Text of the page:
The Temperate Bacteriophage Repressor
David Marcey and Stephanie Levi
© 2021

I. Introduction
II. Operator Structure
III. Repressor Structure
IV. Repressor-Operator Interactions
IV. References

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I. Introduction

The structure at left is a dimer of the amino terminal domains of phage 434 repressor complexed with operator DNA.

Each temperate (or lysogenic) bacteriophage (e.g. lambda, 434, P22) encodes its own repressor protein. The repressor binds to 6 binding sites within the phage genome. These sites can also be bound by a second transcriptional repressor encoded by the phage, called Cro. The pattern of binding of repressor and Cro to these sites determines whether the phage grows lytically or lysogenically.

The genetic switch that underlies the choices between lytic and lysogenic growth in the case of phage lambda are described in Chapter 16 of your text. If you are unfamiliar with the mechanisms of the lambda genetic switch, you may wish to study Figure 1 (Genetic Switch Overview). The phage 434 switch works in essentially the same way, with the 434 repressor and Cro proteins binding to comparable sites in the right and left operators of that phage. Figure 2a,b (Operator DNA Sequences) shows the DNA sequences of operator sites from lambda and 434.

In this tutorial we look in detail at the binding of the repressor from phage 434 to its operator sites. In Chapter 16 of your text we considered the binding of lambda phage repressor to its sites, and so you can compare binding in the two cases.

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II. Operator Structure

The nucleotide sequences of operator DNA to which repressor protein binds consists of fourteen base pairs .

The outer four base pairs at the ends of the operator
(
A-T,C-G,A-T,A-T) serve as key recognition sequences for repressor binding.


 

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III. Repressor Structure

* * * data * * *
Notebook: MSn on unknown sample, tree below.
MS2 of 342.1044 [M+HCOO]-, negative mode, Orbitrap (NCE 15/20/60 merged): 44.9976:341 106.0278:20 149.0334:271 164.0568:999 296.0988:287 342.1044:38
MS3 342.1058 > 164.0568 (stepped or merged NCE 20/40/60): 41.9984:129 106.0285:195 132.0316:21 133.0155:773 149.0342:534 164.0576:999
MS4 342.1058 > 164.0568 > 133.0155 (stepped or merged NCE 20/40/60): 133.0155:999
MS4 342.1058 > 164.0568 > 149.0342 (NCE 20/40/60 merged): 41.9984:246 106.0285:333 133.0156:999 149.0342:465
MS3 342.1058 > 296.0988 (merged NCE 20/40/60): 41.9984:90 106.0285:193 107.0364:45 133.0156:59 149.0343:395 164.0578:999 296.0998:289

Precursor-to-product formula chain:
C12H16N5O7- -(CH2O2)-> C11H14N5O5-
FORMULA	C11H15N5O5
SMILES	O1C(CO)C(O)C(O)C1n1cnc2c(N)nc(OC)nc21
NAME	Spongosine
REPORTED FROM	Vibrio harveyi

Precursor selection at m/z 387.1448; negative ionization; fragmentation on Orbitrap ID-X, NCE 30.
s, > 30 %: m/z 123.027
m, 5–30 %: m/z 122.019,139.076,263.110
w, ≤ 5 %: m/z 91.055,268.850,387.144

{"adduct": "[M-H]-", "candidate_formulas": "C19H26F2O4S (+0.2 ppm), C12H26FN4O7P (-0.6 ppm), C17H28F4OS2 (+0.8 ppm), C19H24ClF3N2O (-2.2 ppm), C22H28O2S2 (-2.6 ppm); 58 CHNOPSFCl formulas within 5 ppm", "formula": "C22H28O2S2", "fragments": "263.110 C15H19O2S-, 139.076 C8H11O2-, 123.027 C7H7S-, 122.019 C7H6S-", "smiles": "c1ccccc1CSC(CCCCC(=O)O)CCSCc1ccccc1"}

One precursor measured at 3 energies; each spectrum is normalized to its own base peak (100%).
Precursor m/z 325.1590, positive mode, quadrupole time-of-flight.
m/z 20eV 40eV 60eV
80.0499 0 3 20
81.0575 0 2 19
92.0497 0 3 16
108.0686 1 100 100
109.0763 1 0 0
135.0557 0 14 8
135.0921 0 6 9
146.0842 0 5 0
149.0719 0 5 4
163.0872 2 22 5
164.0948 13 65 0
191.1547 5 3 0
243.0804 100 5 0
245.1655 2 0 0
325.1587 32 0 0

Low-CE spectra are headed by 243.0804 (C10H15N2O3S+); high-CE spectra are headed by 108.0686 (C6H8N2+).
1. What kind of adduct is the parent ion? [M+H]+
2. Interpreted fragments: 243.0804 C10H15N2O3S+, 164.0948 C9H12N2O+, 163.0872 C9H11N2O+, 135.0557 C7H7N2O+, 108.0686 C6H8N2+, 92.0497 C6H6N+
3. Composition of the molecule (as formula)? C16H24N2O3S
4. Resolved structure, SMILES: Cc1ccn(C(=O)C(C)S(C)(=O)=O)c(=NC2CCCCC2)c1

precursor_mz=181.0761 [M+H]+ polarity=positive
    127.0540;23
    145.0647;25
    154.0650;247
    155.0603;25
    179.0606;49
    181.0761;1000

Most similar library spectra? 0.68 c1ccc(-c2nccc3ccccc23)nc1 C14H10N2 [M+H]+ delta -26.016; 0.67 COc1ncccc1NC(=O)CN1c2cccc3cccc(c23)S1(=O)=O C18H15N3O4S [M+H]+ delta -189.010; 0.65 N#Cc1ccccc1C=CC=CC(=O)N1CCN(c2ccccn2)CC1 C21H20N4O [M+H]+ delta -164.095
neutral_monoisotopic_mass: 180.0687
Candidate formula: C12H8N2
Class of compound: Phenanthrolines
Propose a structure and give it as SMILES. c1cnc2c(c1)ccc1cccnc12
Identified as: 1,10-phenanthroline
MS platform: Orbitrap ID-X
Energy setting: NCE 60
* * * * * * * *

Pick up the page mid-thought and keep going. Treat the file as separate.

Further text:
Repressor binds to operator DNA as dimers. Each monomer binds to an operator half site. The amino-terminal domains of repressor are responsible for DNA binding and the carboxy-terminal domains (not shown) are primarily responsible for dimerization of the repressor monomers.

The amino-terminal domain of each monomer is composed of five alpha-helices connected by short loops.

Helices two and three of each amino-terminal domain form a helix-turn-helix motif found in many prokaryotic transcription factors, and in a modified form (the homeo domain) in some eukaryotic transcription factors. This motif comprises ~20 residues. Helix three inserts into the major groove of operator DNA.


 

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IV. Repressor-Operator Interactions

Helix three of each repressor monomer is primarily responsible for binding to the ACAA recognition sequence in the major groove. As shown for one monomer, glutamine 28 forms hydrogen bonds with adenine one of this sequence.

Hydrogen bonds also link glutamine 29 of helix three with guanine 2, as well as glutamine 33 with thymine 4.

Packing of the side chains of glutamine 29 and threonine 27 forms a hydrophobic pocket that accepts the methyl group from thymine three.


 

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V. References

Aggarwal, A. K., Rodgers, D. W., Drottar, M., Ptashne, M., Harrison, S. C.: Recognition of a DNA operator by the repressor of phage 434: a view at high resolution. Science 242: 899-907 (1988).

Shimon, L. J., Harrison, S. C.: The phage 434 OR2/R1-69 complex at 2.5 A resolution. J Mol Biol 232: 826-838 (1993).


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